United States embassy in Turkey 'partially resumes' visas after month-long pause

Hours later, the Turkish embassy maintained that it had not given the United States any assurances, and said that any decision regarding legal procedures on U.S. mission workers would be left to Turkey's judicial system.

The two countries on Monday partially restored visa services after a almost month-long row over the arrest of Turkish staffers of a USA mission for alleged Fetullah Terrorist Organisation (FETO) ties.

The US embassy confirmed in a statement on Monday that it received "initial high-level assurances" from the Turkish Government that there are no additional local employees of the US mission in Turkey under investigation, Xinhua news agency reported.

Last month, the United States halted most visa services for Turkish citizens after Turkish authorities arrested Metin Topuz, a Turkish employee at the USA consulate in Istanbul, deepening already strained ties between Ankara and Washington.

It also said a reference to the security conditions of U.S. missions in Turkey in the United States embassy's statement was "odd" and did not reflect the truth.

The Turkish Embassy in Washington posted a brief statement on Twitter, announcing that it was also resuming "limited" visa services.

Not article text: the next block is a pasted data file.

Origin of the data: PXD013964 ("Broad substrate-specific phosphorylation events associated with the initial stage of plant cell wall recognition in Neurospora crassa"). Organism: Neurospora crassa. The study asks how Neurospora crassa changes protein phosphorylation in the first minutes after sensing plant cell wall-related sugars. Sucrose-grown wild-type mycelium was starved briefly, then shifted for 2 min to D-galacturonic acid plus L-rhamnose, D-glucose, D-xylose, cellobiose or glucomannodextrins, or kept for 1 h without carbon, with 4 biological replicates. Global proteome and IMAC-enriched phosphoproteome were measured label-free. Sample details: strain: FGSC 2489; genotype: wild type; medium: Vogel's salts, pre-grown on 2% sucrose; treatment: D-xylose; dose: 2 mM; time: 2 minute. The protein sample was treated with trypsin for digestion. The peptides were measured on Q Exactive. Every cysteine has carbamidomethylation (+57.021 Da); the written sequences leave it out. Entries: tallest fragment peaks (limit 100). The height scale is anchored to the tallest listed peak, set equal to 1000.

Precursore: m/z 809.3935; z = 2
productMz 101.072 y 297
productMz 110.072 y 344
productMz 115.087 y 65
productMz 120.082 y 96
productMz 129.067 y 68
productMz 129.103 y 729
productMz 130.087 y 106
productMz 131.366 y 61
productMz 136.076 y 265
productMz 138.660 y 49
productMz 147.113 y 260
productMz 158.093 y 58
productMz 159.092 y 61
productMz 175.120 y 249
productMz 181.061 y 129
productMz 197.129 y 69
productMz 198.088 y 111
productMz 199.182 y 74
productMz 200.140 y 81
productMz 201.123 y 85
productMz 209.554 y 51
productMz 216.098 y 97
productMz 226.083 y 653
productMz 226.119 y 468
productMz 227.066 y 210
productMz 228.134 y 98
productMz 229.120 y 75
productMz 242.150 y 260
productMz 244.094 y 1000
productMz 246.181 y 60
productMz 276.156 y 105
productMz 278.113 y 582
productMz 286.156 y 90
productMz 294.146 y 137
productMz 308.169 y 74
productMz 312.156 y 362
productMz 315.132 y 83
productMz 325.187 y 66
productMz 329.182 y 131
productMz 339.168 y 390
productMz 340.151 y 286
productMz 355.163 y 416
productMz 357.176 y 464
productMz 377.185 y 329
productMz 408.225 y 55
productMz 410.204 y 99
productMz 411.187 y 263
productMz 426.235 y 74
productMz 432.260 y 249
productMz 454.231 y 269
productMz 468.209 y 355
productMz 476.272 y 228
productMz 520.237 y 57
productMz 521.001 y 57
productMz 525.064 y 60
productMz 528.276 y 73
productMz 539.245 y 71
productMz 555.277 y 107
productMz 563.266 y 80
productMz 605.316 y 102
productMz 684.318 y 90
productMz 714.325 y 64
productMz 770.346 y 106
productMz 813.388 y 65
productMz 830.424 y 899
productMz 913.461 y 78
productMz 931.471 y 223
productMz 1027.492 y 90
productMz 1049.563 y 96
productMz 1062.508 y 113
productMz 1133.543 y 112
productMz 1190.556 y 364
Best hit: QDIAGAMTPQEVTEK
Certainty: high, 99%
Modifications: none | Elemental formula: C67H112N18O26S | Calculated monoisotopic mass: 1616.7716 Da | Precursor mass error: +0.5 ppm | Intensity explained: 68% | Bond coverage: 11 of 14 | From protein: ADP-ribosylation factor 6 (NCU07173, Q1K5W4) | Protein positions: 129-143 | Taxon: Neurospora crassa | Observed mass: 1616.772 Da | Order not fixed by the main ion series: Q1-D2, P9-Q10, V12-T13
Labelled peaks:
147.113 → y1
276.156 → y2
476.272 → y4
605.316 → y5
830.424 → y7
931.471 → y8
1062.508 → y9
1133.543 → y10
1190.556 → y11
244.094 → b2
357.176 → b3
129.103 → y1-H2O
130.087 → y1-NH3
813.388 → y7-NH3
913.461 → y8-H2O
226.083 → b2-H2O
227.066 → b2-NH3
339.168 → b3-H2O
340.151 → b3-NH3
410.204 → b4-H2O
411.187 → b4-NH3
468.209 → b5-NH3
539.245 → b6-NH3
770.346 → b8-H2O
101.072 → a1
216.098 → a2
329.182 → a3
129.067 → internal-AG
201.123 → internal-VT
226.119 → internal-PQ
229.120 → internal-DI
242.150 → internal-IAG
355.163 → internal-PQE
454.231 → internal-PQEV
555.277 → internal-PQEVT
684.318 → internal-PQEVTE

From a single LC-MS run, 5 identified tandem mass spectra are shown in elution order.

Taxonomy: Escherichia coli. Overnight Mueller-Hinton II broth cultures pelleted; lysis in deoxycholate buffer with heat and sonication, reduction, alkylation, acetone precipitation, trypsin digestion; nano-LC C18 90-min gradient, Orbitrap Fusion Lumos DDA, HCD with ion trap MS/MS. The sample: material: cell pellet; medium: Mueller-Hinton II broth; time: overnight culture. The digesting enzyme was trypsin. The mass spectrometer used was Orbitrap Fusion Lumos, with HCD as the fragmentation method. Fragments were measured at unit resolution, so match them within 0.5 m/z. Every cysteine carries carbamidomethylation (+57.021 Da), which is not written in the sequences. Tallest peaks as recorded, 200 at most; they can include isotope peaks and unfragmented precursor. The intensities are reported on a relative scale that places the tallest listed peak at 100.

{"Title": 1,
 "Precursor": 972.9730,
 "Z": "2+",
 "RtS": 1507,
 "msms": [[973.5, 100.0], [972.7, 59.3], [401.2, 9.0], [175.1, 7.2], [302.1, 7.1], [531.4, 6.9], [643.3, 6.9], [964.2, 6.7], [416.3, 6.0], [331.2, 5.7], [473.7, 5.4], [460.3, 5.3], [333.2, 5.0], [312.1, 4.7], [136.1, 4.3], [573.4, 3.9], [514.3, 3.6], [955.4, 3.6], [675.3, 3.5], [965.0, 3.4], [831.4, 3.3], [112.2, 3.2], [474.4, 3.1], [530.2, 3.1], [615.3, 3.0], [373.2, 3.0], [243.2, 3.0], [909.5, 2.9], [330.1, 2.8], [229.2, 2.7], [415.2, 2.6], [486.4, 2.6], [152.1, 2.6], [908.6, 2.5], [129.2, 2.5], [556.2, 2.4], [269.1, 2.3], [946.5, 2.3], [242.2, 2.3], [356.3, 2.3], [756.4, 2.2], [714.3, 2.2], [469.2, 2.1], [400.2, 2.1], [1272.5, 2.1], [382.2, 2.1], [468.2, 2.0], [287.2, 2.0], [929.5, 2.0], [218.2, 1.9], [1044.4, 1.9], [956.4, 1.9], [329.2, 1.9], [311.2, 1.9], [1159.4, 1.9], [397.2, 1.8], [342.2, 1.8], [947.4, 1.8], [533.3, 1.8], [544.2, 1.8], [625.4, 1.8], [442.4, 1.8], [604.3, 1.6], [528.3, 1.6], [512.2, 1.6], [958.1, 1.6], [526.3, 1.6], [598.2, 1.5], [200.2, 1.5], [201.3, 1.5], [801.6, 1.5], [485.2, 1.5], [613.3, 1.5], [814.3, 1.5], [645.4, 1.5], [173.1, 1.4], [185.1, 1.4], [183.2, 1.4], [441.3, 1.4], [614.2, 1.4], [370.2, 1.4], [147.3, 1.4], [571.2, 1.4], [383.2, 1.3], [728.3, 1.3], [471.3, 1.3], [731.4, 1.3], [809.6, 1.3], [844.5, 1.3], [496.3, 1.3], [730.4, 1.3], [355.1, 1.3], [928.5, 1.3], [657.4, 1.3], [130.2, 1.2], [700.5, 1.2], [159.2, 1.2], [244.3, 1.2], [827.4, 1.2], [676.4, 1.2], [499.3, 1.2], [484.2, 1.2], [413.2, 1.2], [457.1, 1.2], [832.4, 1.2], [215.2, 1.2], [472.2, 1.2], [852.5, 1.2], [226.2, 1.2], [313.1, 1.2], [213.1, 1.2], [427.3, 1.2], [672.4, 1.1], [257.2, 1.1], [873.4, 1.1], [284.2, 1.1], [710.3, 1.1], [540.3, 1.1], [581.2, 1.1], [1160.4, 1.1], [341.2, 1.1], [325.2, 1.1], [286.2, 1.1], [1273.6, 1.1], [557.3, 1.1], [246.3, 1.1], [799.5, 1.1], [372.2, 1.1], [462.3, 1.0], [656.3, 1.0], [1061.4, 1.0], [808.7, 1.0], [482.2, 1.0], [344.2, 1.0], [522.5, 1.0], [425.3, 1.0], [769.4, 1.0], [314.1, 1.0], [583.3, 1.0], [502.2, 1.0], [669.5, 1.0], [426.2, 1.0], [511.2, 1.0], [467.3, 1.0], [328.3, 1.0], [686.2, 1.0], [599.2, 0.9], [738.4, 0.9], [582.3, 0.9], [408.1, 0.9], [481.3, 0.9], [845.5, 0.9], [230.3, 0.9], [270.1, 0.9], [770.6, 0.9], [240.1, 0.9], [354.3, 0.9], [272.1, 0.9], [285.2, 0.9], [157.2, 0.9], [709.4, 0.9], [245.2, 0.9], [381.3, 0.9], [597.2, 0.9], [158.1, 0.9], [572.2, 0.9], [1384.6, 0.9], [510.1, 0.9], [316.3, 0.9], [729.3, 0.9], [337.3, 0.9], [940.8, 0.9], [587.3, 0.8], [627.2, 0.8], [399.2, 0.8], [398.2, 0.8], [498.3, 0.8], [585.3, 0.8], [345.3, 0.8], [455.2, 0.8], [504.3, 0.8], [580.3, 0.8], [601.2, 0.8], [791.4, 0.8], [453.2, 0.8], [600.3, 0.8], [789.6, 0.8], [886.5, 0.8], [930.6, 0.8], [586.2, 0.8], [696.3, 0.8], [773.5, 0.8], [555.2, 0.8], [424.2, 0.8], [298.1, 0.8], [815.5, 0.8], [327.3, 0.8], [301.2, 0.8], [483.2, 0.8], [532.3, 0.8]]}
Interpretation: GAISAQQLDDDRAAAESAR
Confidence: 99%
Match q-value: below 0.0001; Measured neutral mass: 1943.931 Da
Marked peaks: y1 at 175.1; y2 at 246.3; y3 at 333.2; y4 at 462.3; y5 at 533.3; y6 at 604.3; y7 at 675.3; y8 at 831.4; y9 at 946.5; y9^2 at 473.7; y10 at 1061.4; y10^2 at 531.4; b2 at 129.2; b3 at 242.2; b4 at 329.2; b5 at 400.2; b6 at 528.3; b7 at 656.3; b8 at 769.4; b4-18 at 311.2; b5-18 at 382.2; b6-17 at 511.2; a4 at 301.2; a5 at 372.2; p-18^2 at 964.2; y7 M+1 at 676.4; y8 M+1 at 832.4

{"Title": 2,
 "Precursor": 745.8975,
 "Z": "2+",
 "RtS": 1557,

Turkish Prime Minister Binali Yildirim also arrived in the U.S. on Tuesday to start his trip amid signs of improving Turkish-U.S. relations.

The interior ministry said on Monday that almost 700 people had been detained over the previous week on allegations of ties to what Ankara calls the "Gulenist Terror Group". He was the second local staff member at a US mission in Turkey to be held.

Turkish authorities issued an arrest warrant on October 9 for another personnel working for the U.S. Consulate in Istanbul, whose wife and son were then interrogated by the police.

The U.S. embassy said it continues to "have serious concerns about the existing cases against arrested local employees" as well as the cases of other arrested U.S. citizens.

Mr Gulen - who has denied any involvement in the coup - has lived in Pennsylvania since 1999, and USA officials have said courts require sufficient evidence to order his extradition.